Bonanza Bros. (1991, Collection 2)
———————————-
Bonanza Bros. is an action platformer, and is Sega’s spiritual sequel to Activision’s “Keystone Kapers” on the Atari 2600. While in that game you took on the role of a police officer trying to stop a bank thief from making his escape on the rooftop of a building, you play the role of the thieves in Bonanza Bros., attempting to collect tresures scattered throughout the building while dodging and shooting police officers. This game is a lot of fun, especially in 2 player as you both team up to ransack the various buildings. Sure, you can try to compete for points, but if you’re going to make it through some of the later stages you’ll have to help each other out.

Once again, the games this time around were better than last time, and are pretty consistent in quality. As always, I’m going to put all of the games into the 5 categories of the awesome-awful scale. Please note that these are based solely on my opinion, and may change to a different category as more games are introduced.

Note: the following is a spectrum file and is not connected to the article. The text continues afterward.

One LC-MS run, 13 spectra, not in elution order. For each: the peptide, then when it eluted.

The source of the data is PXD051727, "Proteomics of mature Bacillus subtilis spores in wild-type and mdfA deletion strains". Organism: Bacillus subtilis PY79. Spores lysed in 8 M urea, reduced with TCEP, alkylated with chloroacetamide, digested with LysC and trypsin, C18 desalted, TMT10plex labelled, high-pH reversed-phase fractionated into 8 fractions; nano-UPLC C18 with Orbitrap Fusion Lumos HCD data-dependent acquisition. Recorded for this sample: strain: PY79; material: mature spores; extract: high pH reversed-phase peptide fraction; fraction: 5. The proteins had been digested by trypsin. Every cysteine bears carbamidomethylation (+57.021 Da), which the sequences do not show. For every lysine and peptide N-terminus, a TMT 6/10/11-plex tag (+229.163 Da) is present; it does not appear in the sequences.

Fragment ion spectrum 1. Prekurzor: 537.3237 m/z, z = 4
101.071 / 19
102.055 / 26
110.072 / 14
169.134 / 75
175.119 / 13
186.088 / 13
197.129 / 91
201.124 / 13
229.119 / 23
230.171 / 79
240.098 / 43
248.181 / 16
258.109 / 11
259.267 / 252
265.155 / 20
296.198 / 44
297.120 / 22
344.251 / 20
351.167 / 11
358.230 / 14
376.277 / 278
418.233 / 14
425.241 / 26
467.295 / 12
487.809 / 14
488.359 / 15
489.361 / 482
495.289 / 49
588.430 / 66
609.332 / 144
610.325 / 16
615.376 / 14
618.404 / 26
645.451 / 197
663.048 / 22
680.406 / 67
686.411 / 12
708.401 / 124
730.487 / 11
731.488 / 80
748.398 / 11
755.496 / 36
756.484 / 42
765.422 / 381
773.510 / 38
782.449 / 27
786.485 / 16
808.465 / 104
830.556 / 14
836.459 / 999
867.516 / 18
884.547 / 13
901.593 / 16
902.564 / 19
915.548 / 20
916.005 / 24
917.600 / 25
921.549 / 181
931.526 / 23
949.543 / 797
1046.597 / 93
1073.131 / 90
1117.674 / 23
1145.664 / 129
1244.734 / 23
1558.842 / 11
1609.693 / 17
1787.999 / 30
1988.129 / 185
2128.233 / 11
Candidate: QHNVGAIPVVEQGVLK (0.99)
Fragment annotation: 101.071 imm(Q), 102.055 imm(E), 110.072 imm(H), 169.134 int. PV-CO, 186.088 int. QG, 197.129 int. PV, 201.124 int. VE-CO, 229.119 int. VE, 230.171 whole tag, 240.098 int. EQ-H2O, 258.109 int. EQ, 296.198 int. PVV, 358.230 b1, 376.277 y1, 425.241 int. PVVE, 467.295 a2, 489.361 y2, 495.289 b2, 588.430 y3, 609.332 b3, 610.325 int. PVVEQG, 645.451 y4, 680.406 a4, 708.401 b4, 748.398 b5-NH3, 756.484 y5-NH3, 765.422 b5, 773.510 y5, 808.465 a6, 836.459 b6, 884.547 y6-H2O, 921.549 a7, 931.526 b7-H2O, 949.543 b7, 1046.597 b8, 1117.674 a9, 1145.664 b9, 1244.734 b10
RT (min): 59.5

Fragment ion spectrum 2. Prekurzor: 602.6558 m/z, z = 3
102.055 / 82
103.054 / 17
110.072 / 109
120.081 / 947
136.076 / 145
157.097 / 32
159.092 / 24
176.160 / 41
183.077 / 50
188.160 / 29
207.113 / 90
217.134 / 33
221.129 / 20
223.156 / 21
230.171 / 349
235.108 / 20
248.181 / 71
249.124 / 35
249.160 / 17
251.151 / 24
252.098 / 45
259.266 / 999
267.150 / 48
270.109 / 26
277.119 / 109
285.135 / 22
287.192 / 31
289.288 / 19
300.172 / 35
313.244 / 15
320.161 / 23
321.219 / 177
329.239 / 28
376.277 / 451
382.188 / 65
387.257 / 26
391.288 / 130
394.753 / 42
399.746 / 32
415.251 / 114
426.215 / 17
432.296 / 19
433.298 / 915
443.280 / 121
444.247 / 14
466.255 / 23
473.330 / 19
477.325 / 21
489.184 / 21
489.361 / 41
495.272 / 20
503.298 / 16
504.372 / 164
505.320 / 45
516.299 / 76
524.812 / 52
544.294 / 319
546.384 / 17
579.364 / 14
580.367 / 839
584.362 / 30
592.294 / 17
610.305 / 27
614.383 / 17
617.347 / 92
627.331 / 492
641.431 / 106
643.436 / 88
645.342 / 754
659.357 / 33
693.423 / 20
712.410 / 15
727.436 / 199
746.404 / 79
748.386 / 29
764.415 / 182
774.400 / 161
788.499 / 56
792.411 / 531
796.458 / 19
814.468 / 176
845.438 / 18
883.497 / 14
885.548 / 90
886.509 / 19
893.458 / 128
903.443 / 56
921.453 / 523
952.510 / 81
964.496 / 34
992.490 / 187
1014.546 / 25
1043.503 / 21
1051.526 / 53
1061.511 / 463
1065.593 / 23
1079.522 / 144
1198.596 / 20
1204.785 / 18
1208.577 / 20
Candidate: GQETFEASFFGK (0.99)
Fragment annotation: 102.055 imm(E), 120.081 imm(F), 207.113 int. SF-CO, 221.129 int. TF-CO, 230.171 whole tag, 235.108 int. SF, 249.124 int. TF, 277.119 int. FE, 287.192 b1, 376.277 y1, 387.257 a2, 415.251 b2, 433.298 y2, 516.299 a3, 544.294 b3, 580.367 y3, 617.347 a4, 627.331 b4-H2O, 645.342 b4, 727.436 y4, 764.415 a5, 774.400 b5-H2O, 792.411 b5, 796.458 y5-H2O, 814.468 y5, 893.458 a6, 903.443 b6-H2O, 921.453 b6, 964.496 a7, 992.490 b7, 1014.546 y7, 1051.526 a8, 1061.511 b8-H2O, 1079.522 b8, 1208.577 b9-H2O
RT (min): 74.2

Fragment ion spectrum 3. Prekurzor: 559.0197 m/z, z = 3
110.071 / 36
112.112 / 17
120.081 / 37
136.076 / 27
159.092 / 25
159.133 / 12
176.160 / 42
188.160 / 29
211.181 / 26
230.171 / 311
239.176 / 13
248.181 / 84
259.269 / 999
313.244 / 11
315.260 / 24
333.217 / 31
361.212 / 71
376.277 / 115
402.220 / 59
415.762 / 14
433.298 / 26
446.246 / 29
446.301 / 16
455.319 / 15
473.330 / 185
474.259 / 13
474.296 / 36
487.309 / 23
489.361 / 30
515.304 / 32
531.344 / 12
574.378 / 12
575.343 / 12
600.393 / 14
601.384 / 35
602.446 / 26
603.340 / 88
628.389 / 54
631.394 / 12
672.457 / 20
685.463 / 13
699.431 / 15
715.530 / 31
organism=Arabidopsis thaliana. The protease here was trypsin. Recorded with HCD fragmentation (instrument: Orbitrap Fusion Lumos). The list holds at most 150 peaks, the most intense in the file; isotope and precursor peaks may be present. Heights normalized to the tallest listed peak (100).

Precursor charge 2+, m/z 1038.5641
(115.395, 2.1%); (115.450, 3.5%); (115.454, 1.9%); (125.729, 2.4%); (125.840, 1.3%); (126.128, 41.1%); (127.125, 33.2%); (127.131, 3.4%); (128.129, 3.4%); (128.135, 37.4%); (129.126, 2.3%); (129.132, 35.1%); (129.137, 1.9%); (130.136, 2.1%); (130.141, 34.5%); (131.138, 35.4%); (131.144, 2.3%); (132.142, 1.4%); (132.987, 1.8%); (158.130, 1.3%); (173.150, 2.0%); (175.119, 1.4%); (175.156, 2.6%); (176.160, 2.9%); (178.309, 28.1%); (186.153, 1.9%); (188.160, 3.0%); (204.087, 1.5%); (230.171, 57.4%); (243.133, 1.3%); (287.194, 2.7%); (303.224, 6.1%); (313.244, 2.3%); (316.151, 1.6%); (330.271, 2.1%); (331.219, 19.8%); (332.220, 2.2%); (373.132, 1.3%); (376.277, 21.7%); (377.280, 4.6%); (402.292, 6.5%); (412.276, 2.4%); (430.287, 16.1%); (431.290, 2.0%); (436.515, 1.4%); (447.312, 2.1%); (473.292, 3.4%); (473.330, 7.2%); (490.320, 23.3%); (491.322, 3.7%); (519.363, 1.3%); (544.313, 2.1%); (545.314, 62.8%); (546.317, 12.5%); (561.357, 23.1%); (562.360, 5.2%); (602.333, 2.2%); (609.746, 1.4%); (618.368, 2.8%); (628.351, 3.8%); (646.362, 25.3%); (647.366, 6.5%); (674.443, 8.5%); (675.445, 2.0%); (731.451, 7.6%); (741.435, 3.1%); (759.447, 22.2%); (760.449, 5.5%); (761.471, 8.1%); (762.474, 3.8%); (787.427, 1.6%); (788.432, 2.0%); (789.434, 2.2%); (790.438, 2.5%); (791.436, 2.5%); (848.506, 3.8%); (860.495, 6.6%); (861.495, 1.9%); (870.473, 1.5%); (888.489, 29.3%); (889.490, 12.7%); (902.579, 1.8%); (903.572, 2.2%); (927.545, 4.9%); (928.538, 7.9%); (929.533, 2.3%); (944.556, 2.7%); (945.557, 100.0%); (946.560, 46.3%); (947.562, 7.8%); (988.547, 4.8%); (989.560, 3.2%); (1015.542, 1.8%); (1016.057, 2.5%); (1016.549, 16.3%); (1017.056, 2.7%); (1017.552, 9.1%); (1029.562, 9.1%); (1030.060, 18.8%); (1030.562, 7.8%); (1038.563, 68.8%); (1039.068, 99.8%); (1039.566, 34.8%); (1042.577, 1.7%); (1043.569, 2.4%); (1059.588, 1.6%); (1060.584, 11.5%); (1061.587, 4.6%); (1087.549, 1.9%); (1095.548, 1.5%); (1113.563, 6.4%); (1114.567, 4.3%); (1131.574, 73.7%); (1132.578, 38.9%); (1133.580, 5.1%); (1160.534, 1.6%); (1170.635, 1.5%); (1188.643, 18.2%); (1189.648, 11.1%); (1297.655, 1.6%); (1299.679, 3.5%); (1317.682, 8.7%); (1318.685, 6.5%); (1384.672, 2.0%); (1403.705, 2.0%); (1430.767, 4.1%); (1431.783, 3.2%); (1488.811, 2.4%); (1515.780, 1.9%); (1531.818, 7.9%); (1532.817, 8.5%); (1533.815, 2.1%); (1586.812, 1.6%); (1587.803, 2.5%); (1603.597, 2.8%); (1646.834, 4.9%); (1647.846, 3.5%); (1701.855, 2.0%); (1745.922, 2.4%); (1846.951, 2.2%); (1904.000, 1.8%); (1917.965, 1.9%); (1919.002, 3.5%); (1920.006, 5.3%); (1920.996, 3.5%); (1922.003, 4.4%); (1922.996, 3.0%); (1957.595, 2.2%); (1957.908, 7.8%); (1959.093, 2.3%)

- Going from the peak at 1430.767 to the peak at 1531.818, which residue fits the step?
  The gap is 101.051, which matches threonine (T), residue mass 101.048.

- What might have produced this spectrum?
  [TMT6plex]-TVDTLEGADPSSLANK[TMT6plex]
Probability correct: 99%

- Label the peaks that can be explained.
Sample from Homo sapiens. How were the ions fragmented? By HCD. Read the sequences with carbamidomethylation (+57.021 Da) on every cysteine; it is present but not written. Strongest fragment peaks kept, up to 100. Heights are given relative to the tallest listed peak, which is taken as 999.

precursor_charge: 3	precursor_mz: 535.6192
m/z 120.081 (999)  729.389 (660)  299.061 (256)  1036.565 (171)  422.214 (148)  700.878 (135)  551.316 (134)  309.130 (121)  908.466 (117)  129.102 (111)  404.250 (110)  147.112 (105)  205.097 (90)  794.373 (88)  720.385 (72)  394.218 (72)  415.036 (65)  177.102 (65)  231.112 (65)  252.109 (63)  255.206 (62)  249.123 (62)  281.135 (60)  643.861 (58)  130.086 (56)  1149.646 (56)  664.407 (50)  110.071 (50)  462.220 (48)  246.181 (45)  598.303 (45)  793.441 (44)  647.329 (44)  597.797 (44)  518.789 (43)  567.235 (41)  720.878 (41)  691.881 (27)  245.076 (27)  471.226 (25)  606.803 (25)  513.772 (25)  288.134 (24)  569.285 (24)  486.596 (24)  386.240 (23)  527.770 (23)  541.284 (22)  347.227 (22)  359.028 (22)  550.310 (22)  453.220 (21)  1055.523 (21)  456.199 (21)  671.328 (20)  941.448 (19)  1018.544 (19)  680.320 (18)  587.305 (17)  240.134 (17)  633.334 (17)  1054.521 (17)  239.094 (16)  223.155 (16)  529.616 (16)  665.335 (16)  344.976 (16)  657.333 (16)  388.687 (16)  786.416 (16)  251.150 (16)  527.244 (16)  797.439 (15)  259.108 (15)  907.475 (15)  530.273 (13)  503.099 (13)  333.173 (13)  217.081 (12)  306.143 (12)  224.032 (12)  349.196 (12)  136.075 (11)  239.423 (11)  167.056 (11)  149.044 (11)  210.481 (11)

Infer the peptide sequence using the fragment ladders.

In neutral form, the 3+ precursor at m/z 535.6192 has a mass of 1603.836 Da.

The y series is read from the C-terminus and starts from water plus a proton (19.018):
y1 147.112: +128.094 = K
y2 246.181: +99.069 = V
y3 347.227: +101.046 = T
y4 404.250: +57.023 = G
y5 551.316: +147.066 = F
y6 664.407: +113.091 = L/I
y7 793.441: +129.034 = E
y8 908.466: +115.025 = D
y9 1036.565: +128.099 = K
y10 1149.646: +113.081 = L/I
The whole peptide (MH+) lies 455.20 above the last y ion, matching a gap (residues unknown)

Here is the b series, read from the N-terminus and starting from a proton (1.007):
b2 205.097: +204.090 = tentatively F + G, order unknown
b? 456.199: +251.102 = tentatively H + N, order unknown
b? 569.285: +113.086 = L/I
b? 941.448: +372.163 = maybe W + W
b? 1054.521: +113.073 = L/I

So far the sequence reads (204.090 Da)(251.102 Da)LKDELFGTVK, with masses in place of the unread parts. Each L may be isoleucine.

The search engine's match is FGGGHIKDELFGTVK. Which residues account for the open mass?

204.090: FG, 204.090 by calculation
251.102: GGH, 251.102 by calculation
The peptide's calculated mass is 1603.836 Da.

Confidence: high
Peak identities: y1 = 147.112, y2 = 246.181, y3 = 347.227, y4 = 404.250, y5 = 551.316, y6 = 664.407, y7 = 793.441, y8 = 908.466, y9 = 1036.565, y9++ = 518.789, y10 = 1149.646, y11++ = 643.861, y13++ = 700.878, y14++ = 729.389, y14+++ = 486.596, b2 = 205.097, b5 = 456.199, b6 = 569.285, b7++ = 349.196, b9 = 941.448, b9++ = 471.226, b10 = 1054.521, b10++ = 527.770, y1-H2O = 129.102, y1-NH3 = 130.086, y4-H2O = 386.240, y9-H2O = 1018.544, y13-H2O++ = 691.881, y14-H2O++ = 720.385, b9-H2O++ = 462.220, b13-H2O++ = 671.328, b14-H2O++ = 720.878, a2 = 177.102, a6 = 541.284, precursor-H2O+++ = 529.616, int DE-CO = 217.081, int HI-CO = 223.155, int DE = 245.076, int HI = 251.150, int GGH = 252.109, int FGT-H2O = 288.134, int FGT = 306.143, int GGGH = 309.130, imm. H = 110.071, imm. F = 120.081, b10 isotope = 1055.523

Awesome (I will play these again. Definitely recommended)
——–
Shadow Dancer: The Secret of Shinobi

Good (I will play these again. Recommended)
—–
Golden Axe
Crack Down
Bonanza Bros.
ESWAT: City Under Siege
Wonder Boy III: Monster Lair

Average (I might play these again. Somewhat recommended)
——–
Gain Ground
Phantasy Star II
The Revenge of Shinobi

Boring (I will never play these again. Only recommended if you’re a big fan of the genre)
——-
Altered Beast
Columns
Sword of Vermilion

Awful (I will never play these again. Cannot recommend to anyone)
——
Space Harrier II
Alex Kidd in the Enchanted Castle
Super Thunder Blade

Next time I’ll continue with more of 1991 with Fatal Labyrinth, Galaxy Force II, Alien Storm, Decap Attack, and Flicky.
Click here for part 4!

Video Games That Ruled – Sega Genesis Collections pt 2

Click here for part 1!